Dr. Markowitz's research
Since the 1980s, Dr. Markowitz has worked in small communities in Andean South America. In particular, her interests in the rural side of global commodity flows drew her to the high-elevation alpaca-raising regions of southern Peru. Upon moving to Kentucky in the mid-1990s, her interests expanded to include small farmers in the United States, and she began to follow the efforts of KY producers to diversify out of tobacco. Subsequently, as both an activist and researcher, she has been involved with alternative agrifood projects in Louisville, and recently has undertaken a comparative study in Vermont. Her research themes have included community food security, the history and impact of rural development programs in Latin America, and the role of producers' organizations in regional social movements. Her latest project takes her back to southern Peru to examine the new rural food supply chains which have emerged as part of the country's current gastronomic boom. Most recently, she guest edited a special issue “Local Foods,” of U of L’s own Sustain magazine. http://louisville.edu/kiesd/sustain-magazine/SUSTAIN-27.pdf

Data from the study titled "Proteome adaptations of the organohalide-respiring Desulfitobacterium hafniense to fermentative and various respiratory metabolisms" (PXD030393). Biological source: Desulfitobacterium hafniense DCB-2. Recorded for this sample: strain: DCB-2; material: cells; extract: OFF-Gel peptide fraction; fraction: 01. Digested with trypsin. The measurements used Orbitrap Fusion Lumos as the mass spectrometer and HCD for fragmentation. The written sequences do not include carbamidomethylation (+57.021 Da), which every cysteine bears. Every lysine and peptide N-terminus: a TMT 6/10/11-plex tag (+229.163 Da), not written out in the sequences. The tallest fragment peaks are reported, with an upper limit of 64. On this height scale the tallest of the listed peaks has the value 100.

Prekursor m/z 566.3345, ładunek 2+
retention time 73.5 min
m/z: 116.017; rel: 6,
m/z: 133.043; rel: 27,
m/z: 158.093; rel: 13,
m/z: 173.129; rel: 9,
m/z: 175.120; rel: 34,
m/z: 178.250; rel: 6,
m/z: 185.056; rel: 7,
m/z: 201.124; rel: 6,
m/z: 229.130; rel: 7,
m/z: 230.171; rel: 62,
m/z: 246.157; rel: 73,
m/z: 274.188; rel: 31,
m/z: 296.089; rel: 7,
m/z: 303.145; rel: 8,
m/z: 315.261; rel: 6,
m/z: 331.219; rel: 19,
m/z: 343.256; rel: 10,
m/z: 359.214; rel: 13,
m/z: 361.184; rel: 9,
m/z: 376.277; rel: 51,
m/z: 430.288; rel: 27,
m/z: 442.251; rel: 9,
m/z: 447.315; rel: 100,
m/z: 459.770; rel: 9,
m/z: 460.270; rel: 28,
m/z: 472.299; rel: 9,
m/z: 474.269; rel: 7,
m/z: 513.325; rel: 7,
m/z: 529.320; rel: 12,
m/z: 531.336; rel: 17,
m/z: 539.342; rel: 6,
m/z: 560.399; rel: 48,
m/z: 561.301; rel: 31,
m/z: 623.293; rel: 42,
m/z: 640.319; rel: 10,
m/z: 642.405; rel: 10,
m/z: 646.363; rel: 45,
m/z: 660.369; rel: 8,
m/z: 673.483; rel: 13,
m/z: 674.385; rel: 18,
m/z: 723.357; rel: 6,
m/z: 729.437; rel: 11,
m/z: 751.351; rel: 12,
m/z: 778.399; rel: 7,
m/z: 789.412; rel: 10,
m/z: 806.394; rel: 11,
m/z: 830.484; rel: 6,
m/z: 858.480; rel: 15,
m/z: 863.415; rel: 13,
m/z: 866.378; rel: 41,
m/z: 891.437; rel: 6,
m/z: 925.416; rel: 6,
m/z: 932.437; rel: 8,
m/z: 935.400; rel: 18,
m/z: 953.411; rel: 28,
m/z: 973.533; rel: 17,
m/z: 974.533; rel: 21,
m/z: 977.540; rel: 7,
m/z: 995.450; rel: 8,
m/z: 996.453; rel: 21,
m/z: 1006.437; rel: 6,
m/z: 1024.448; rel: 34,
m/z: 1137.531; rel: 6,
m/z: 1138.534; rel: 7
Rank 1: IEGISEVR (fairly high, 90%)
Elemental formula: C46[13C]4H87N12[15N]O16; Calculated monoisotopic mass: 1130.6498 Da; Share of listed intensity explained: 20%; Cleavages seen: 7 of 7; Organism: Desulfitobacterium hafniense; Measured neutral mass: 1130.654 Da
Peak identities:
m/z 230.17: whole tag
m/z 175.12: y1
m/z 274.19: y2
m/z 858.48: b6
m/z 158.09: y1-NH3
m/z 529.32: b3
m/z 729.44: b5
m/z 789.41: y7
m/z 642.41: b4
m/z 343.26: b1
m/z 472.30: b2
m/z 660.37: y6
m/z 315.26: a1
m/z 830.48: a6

2012 Markowitz, Lisa and John Brett (eds.) U.S. Food Policy: Anthropology and Advocacy in the Public Interest. NY: Routledge
2012 "Not Your Grandmother's Agrarianism: The Kentucky Community Farm Alliance's New Agrifood Activism and its Implications for Appalachia." Movement Building in Appalachia. Eds. S. Fisher and B. Smith Pp.210-25. University of Illinois Press. With Dwight Billings and JenRose Fitzgerald.
2012 “Highland Haute Cuisine: The Transformation of Alpaca Meat.” Global processes, local places: Redefining marginalized foods, ed. Elizabeth Finnis, Pp.34-48 University of Arizona Press
2010 Expanding Access and Alternatives: Building Farmers' Markets in Low-Income Communities. Food & Foodways. 18(1-2):66-80